Another I read at least mentioned that there was a significant number of demonstrators demonstrating against the policies of fear, hatred, and intolerance. However, I counted the amount of words devoted to the opponents of the center: 357, to those of the proponents: 88. What's up with that?
What's up is that hatred sells better than reason, common sense, and regard for the law.
This is the United States of America. Our forefathers came to this country to escape religious persecution. The Constitution that eventually formed and for which is the basis, the foundation, on which this great nation is based, sets us apart from any other nation, and is the greatest democratic/liberal experiment this planet has yet witnessed. It guarantees freedom of religion. It does not choose one religion over another. This is not a Christian nation, this is a nation for everyone, Muslim, Buddhist, Hindu, Catholic, Protestant, Jewish, and every other, and even for those who do not practice a religion, like me. There are those who would subvert the Constitution to pursue their own selfish and short sighted ideals, or for personal or political gain. They like certain parts of the Constitution, lets say the Second Amendment, that guarantees the right to bear arms, and they want to get rid of the parts they don't like, such as the Fourteenth Amendment, that allows citizenship for babies born within our boarders. I'm sorry. This is grown up time. You don't get to pick and choose (a very similar analogy can be made with the Bible, and Right wing evangelicals) the parts you like or don't like. We take the document as a whole, accept it, live with it, protect it. If it needs to be changed there are proper ways to do so. As far as this community center goes it does not need to be changed.
I could go on and on, I could take on each of these talking head pundits on Fox News (whose 2nd largest stockholder, by the way, is helping to fund the center, so according to Fox News, Fox News is part of an Islamic terrorist movement!) one by one, take on Pat Buchanan on MSNBC, take on any of them, and just repeat the sixth paragraph of this post which they have no argument to rebut, and have never tried to.
In conclusion I'll end with some excerpts from Keith Olbermann's Special Comment on this issue. He is a much better writer than I, and certainly more eloquent. And he enjoys the added distinction of being right:
"There is, in fact, no "Ground Zero mosque." It isn't a mosque. A mosque, technically, is a Muslim holy place in which only worship can be conducted. What is planned for 45 Park Place, New York City, is a Community Center. It's supposed to include a basketball court and a culinary school. It's to be thirteen stories tall and the top two stories will be a Muslim prayer space... since Sept. 11, Muslims have been at far greater risk of being victims of terrorism in the United States than have non- Muslims... this place, Park 51, is not even at Ground Zero, not even 'right across the street.' Even the description of it being "two blocks away" is generous. It is two blocks away from the northeast corner of the World Trade Center site. From the planned location of the 9/11 memorial, it is more like four or even five blocks... Oh, and what was that about Iraq? Why did we go into Iraq, again? I don't mean the real reasons or the naked, vengeful blindness that enabled the forging of a nonexistent connection between Iraq and 9/11. I mean, the official explanation: to free the world, and especially Iraq 's citizens, of the tyranny of Saddam Hussein. That's its supporters' defense of the invasion, to this hour. Well, who lives in Iraq? Muslims. I hate to reveal this to anybody on the Right who didn't know this, but when they say Iraq is 65 percent Shia and 32 percent Sunni, you do know that Shia and Sunni are both forms of the Muslim religion, right? We sacrificed 4,415 of our military personnel in Iraq to save Muslims, and there are thousands still there tonight to protect Muslims, but we don't want Muslims to open a combination culinary school and prayer space in Manhattan? ...And do you think 45 Park Place is where it ends? The moment this monstrous betrayal of our America gained the slightest traction, the next goal was unveiled. 'No more building permits for any mosques in this country,' brayed a man from the euphemistically-named "American Families Association." Of course, he said, maybe the permits could be granted if the congregation, quote, "was willing to publicly renounce the Koran." ...But "Masjid-Manhattan" opened in early 1970. Four blocks away, the World Trade Center opened, in December 1970. The actual place that is the real-life equivalent of the paranoid dream contained in the phrase "Ground Zero Mosque," has been up and running, since before there was a World Trade Center, and for nine years since there has been a World Trade Center. Running, without controversy, without incident, without terrorism, without protest. Because this is America, damn it. And in America, when somebody comes for your neighbor, or his Bible, or his Torah, or his Atheists ' Manifesto, or his Koran, you and I do what our fathers did, and our grandmothers did, and our founders did; you speak up." - Keith Olbermann, Special Comment 8-16-2010.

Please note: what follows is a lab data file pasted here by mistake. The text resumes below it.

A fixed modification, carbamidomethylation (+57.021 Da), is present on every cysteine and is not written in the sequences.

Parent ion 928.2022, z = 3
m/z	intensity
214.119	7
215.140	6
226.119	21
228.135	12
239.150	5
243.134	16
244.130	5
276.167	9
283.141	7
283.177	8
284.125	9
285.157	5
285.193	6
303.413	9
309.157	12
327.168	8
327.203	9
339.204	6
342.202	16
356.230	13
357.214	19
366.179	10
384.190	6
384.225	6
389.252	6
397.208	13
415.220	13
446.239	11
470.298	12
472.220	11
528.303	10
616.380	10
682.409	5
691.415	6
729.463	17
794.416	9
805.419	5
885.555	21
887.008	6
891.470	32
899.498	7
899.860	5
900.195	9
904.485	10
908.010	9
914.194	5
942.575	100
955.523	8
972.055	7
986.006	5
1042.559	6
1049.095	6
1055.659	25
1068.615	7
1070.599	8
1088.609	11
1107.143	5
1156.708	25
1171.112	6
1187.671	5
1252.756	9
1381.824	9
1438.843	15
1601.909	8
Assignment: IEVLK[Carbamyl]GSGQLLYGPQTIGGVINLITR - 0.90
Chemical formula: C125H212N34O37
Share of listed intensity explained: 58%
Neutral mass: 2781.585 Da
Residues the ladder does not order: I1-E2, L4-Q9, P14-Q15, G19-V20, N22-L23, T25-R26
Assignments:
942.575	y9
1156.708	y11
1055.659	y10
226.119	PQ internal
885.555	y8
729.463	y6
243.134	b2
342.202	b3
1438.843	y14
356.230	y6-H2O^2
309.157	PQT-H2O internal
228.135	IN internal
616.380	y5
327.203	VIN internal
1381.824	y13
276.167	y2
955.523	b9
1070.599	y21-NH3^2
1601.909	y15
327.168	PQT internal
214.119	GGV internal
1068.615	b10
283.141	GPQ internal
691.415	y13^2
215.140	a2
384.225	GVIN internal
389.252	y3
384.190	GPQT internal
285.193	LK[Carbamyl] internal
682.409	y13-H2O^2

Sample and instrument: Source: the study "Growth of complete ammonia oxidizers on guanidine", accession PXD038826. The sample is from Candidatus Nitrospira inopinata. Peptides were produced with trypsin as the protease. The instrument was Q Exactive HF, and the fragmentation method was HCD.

No comments:

Post a Comment